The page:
Good news, but long overdue — the rise of personal finance economics

In April, Harvard University’s economics department for the first time led a Personal Finance workshop series for undergraduates. In May, Princeton students attended the university’s inaugural Financial Literacy Day, complete with T-shirts and consultations.

“I do think this is an environment that is very stressful for many students,” said John Y. Campbell, an economics professor at Harvard who taught the workshop. “There are long-term trends like the increase in inequality, rising student debt—they make students very mindful of the challenges they’re going to face.”

Kian Mintz-Woo, a postdoctoral research associate at Princeton who participated in the Financial Literacy Day, said he craves this kind of formalized instruction.

“We’re a generation that’s really shaped by some really poor macroeconomic decisions and it’s harder for us to think that there’s sort of exogenous progress in our lives and our livelihoods,” he said.

The Ivys are part of a growing trend to teach students about money. In the last decade, community colleges, public schools and state universities have started offering personal-finance programs to meet student demand, according to the Financial Security Project at Boston College.

More states are recognizing the importance of financial literacy at the high-school level. Nineteen states now mandate high schools to educate students on basic financial knowledge before they graduate, up from 17 states in 2018 and 13 in 2011, according to the Council for Economic Education.

That is from Julia Carpenter in the WSJ.

Comments

Always interesting to see when the economics profession oversees the distinction between accounting and economics.

Though who knows, maybe the age of behavioral bookkeeping is dawning around us.

I am going to be critical of you here, Professor Cowen. This is precisely the why many of us cannot understand the push toward online education for the masses. Is it not clear that we are setting up 2 systems. One where top universities, say the top 100, are able to offer these services (to probably already advantaged) students while the remaining universities offer an online guide.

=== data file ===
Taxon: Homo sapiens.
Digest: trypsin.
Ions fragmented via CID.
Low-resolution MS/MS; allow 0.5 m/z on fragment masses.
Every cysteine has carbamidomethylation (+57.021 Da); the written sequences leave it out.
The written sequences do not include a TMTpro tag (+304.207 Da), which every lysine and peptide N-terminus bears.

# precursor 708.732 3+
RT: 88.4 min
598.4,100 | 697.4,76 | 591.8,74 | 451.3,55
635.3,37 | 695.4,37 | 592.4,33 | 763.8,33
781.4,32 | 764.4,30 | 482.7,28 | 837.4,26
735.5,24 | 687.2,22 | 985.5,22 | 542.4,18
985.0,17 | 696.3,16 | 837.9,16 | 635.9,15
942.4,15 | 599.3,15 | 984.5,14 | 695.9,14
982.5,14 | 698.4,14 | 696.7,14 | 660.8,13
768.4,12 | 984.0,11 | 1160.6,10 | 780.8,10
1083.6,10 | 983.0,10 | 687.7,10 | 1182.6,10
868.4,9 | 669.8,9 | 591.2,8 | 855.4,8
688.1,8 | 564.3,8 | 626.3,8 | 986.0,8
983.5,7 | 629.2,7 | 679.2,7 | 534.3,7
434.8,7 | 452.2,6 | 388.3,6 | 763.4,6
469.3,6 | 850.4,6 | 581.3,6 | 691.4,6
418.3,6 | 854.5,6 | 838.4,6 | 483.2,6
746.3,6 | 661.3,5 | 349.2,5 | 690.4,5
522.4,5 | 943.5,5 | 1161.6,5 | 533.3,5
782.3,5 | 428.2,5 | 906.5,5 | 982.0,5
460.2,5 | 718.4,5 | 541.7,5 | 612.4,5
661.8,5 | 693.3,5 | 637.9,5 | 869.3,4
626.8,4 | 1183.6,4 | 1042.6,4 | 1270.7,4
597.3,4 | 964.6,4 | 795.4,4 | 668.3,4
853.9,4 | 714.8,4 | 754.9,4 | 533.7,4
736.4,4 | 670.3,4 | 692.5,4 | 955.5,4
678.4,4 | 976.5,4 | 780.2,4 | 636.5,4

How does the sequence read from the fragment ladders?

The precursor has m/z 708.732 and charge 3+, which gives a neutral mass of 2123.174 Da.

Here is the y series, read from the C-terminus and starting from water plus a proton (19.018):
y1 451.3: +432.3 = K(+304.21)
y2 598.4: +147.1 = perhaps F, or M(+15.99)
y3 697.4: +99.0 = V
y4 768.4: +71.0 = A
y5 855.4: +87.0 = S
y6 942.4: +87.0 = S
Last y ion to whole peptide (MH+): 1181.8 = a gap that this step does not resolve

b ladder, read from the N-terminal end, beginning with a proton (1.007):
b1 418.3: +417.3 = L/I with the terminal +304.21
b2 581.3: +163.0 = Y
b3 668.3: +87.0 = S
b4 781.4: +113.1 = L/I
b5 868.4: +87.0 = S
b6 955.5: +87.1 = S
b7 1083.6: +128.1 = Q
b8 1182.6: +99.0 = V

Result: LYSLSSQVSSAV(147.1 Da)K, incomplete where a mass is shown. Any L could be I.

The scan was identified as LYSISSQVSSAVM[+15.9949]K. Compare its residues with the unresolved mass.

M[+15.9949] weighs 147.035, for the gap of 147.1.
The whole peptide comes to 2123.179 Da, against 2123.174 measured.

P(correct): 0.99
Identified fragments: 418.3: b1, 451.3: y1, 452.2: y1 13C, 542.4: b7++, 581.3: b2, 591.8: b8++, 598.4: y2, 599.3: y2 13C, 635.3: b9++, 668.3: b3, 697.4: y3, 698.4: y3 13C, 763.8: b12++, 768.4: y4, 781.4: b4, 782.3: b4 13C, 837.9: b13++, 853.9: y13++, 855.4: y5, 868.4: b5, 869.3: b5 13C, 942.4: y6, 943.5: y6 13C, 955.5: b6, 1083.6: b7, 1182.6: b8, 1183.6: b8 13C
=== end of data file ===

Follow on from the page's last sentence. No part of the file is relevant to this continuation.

Can't you see what we are setting up 20 years from now?

(Someone don't come back with the point that this is also offered in high schools -- that would be a red herring argument.)

To further the irony, the students we push into online education are precisely the ones whom are likely to benefit more from in-person financial tutoring.

This is getting frustrating.

People who attend college are already advantaged compared to majority who do not. It's typical middle class envy of the upper-middle class (who will actually need more complex wealth management services). Basic personal finance isn't that complicated.

"People who attend college are already advantaged compared to majority who do not." That's my point. And what does this have to do with envy?

The envy is complaining that the upper-middle class will get courses like the ones offered at Harvard and the middle class will have to make do with an online class.

"This is precisely the why many of us cannot understand the push toward online education for the masses."

Is there some counterfactual where if people weren't pushing low cost online education they could all obtain Harvard-type education? We live in a constrained world. Online education drastically lowers the cost of obtaining human capital.

"Is it not clear that we are setting up 2 systems. One where top universities, say the top 100, are able to offer these services (to probably already advantaged) students while the remaining universities offer an online guide."

Why would a school like, say the University of Vermont (#96 in the USWN rankings) be able to do this and UNC-Greensboro (#201) not? I am failing to see the distinction. I would venture to guess that community colleges provide more services in this area than elite universities because of the lack of wasteful pretensions.

The fact that the richest most prestigious university in the world offering a workshop on personal finance makes the WSJ should illustrate the silliness of the idea that elite universities are creating an overclass based on productivity improving skills and knowledge.